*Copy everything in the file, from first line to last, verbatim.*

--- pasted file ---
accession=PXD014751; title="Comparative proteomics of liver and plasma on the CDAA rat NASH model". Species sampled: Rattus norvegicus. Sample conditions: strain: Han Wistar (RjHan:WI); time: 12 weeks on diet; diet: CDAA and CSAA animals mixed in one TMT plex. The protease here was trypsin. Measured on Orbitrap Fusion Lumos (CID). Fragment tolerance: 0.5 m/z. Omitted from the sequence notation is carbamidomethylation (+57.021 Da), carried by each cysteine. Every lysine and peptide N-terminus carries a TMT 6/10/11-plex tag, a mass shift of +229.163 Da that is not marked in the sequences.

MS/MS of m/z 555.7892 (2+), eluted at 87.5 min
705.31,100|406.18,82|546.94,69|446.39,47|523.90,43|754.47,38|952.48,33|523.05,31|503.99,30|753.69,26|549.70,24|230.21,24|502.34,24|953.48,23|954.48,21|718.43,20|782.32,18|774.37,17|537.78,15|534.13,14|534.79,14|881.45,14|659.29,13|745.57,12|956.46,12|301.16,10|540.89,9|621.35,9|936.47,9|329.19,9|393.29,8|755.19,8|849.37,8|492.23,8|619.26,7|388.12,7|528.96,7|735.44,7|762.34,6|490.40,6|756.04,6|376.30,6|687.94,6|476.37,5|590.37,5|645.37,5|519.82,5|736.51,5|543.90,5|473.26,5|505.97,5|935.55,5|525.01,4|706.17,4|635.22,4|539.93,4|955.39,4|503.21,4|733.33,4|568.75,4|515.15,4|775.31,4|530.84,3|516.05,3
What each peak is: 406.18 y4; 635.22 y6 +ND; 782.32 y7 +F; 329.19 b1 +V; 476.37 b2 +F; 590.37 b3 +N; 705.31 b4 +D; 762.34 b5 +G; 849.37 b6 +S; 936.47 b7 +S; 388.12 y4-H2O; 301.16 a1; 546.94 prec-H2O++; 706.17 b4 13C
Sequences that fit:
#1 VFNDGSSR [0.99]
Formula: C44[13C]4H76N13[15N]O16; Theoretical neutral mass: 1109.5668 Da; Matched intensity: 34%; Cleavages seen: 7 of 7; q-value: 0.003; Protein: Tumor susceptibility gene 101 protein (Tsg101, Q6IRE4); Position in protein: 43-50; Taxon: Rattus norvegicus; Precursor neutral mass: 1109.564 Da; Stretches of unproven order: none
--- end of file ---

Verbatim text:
accession=PXD014751; title="Comparative proteomics of liver and plasma on the CDAA rat NASH model". Species sampled: Rattus norvegicus. Sample conditions: strain: Han Wistar (RjHan:WI); time: 12 weeks on diet; diet: CDAA and CSAA animals mixed in one TMT plex. The protease here was trypsin. Measured on Orbitrap Fusion Lumos (CID). Fragment tolerance: 0.5 m/z. Omitted from the sequence notation is carbamidomethylation (+57.021 Da), carried by each cysteine. Every lysine and peptide N-terminus carries a TMT 6/10/11-plex tag, a mass shift of +229.163 Da that is not marked in the sequences.

MS/MS of m/z 555.7892 (2+), eluted at 87.5 min
705.31,100|406.18,82|546.94,69|446.39,47|523.90,43|754.47,38|952.48,33|523.05,31|503.99,30|753.69,26|549.70,24|230.21,24|502.34,24|953.48,23|954.48,21|718.43,20|782.32,18|774.37,17|537.78,15|534.13,14|534.79,14|881.45,14|659.29,13|745.57,12|956.46,12|301.16,10|540.89,9|621.35,9|936.47,9|329.19,9|393.29,8|755.19,8|849.37,8|492.23,8|619.26,7|388.12,7|528.96,7|735.44,7|762.34,6|490.40,6|756.04,6|376.30,6|687.94,6|476.37,5|590.37,5|645.37,5|519.82,5|736.51,5|543.90,5|473.26,5|505.97,5|935.55,5|525.01,4|706.17,4|635.22,4|539.93,4|955.39,4|503.21,4|733.33,4|568.75,4|515.15,4|775.31,4|530.84,3|516.05,3
What each peak is: 406.18 y4; 635.22 y6 +ND; 782.32 y7 +F; 329.19 b1 +V; 476.37 b2 +F; 590.37 b3 +N; 705.31 b4 +D; 762.34 b5 +G; 849.37 b6 +S; 936.47 b7 +S; 388.12 y4-H2O; 301.16 a1; 546.94 prec-H2O++; 706.17 b4 13C
Sequences that fit:
#1 VFNDGSSR [0.99]
Formula: C44[13C]4H76N13[15N]O16; Theoretical neutral mass: 1109.5668 Da; Matched intensity: 34%; Cleavages seen: 7 of 7; q-value: 0.003; Protein: Tumor susceptibility gene 101 protein (Tsg101, Q6IRE4); Position in protein: 43-50; Taxon: Rattus norvegicus; Precursor neutral mass: 1109.564 Da; Stretches of unproven order: none